This means that, for example, in an existing investment structure in which 'UK source' interest is payable to a Luxembourg creditor company, under the current version of the UK/Luxembourg DTA the Luxembourg creditor may expect that the interest could be paid gross (with the rate of UK withholding tax effectively reduced from 20% to nil), provided that it is tax resident in Luxembourg and beneficially owns the interest.  Once the PPT is effective for the purposes of the UK/Luxembourg DTA (potentially from 1 January 2019), the PPT will be an additional requirement to be satisfied and its application may lead to a denial of treaty relief in respect of these ongoing interest payments.  In practice, this may focus more attention on the rationale for such entity's role in the structure and the substance of the entity claiming treaty benefits.

Other measures announced by the government include the adoption of an 'anti-fragmentation' rule, so as to prevent the fragmentation of activities in order to avoid the creation of a permanent establishment under a Covered Tax Agreement, and the adoption of provisions to improve the mechanism for jurisdictions to resolve disputes regarding the application of DTAs.


The MLI will enter into force in the UK on the first day of the month following a three calendar month period from the date the ratification instrument is deposited with the OECD.  The date of entry into force of the MLI in the UK will determine the date from which changes to the UK's DTAs as a result of the MLI will be applicable.  Assuming the UK deposits the ratification instrument with the OECD prior to 30 September 2018, the MLI will enter into force in the UK in 2018.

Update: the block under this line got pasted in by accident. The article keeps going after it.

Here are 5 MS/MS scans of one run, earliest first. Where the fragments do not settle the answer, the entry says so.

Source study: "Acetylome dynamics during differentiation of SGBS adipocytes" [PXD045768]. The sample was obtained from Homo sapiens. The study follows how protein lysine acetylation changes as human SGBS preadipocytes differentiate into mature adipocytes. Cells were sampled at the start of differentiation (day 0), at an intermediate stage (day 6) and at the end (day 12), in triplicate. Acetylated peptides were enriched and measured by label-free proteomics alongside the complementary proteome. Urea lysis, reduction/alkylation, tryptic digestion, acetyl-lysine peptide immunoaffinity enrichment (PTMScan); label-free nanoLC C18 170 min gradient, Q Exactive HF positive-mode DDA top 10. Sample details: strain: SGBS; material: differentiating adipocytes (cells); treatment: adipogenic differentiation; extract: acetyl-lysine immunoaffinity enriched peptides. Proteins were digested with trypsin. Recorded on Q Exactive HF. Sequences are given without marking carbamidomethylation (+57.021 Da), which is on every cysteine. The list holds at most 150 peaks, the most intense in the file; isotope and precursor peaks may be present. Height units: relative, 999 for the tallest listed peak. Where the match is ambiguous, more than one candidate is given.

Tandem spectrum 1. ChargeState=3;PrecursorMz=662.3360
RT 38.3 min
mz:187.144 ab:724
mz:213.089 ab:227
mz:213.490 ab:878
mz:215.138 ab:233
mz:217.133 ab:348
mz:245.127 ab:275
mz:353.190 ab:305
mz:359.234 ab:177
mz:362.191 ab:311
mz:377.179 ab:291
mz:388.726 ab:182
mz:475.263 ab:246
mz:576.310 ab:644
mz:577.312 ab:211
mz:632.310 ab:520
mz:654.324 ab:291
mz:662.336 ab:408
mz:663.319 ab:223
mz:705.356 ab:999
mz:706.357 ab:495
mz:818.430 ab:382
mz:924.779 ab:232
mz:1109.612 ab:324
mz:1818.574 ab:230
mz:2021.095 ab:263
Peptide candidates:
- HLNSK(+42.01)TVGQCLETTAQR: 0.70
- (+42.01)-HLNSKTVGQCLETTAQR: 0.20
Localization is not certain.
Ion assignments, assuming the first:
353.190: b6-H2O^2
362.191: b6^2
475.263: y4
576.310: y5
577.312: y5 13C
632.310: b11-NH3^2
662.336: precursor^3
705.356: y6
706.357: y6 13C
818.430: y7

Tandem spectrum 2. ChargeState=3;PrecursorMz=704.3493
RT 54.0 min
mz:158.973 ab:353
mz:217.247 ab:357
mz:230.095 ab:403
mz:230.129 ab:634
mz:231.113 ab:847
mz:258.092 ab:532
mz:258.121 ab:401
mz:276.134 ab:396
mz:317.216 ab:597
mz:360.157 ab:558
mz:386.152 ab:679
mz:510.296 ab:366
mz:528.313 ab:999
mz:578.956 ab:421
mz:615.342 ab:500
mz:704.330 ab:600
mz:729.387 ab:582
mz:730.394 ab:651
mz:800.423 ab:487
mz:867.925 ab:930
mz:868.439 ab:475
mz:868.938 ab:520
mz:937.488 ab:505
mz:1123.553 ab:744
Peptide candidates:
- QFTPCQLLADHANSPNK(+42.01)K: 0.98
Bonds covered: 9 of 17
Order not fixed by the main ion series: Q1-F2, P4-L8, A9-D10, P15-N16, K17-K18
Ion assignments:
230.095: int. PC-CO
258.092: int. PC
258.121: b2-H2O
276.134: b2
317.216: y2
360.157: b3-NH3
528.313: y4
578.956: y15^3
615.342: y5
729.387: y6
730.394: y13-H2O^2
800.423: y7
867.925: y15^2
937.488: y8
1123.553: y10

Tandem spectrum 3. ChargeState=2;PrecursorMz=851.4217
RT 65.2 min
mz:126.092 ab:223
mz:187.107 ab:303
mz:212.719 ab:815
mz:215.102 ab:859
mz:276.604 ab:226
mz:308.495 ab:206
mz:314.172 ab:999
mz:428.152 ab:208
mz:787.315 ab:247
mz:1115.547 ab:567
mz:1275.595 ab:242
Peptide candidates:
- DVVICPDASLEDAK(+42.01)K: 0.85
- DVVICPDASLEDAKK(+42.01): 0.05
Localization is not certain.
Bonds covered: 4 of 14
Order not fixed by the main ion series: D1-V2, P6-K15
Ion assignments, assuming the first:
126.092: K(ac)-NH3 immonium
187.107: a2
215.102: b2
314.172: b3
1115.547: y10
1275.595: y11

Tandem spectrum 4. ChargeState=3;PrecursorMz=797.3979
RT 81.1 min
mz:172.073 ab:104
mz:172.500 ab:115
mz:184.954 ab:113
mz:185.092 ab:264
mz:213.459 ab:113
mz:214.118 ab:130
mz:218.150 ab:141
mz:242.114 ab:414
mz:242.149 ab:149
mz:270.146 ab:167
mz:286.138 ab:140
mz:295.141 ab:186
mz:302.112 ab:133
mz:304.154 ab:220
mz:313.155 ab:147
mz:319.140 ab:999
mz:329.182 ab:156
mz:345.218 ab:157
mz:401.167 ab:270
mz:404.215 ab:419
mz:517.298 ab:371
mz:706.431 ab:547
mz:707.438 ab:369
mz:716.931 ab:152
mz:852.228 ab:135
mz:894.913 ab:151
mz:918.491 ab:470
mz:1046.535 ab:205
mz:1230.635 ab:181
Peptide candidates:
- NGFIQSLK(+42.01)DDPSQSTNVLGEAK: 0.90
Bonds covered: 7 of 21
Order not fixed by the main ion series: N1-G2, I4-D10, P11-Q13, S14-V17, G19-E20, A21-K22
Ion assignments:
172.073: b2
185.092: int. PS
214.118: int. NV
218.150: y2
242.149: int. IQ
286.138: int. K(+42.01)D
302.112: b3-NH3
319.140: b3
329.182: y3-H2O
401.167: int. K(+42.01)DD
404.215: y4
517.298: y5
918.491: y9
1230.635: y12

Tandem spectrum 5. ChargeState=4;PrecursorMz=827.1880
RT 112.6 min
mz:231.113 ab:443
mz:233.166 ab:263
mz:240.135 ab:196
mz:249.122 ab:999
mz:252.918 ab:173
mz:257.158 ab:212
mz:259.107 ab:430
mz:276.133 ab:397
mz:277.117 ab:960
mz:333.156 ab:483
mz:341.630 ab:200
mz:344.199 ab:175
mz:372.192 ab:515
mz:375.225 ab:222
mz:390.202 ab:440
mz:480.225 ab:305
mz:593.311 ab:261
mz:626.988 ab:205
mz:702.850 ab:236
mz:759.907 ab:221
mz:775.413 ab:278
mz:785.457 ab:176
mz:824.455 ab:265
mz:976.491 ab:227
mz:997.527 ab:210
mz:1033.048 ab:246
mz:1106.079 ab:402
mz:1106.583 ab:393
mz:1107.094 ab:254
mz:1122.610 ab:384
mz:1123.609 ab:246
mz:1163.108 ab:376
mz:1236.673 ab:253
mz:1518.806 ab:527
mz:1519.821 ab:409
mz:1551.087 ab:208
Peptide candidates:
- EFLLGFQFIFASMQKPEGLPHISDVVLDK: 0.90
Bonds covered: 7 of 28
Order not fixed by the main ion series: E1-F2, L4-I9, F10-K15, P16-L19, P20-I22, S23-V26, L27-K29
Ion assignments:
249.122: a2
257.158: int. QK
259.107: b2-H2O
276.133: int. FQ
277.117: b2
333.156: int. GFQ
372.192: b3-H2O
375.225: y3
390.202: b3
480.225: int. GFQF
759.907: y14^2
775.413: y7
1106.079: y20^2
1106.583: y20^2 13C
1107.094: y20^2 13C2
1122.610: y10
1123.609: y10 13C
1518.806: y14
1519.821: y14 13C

This means that the provisions of the MLI in respect of withholding tax will apply to the UK's Covered Tax Agreements with effect from 1 January 2019, where the counterparty jurisdiction has also ratified the MLI and deposited the instrument with the OECD prior to 30 September 2018. 

In respect of other taxes, the MLI will apply to the UK's Covered Tax Agreements from the date falling at least 6 calendar months after the later of the date that the MLI enters into force in the UK or in the counterpart jurisdiction (unless a shorter period is notified).

The timing of the application of the MLI to each of the UK's Covered Tax Agreements, therefore, will depend on the date on which the relevant other jurisdiction ratifies the MLI and deposits the ratification instrument with the OECD.  Other countries that have, to date, ratified the MLI include Malta, Serbia, Slovenia, Poland, Jersey, the Isle of Man, and Austria.  No EU jurisdiction other than Malta, Slovenia, Poland or Austria has so far publicly announced its ratification of the MLI.

Updated DTAs

The government has also stated that it intends to publish consolidated texts of the UK's bilateral DTAs reflecting how the MLI will affect each one in accordance with the positions taken by the UK and other participating jurisdictions.  This will be an important practical step, as currently the anticipated changes are contained only in the draft list of proposed notifications.

The content of this article is intended to provide a general guide to the subject matter. Specialist advice should be sought about your specific circumstances.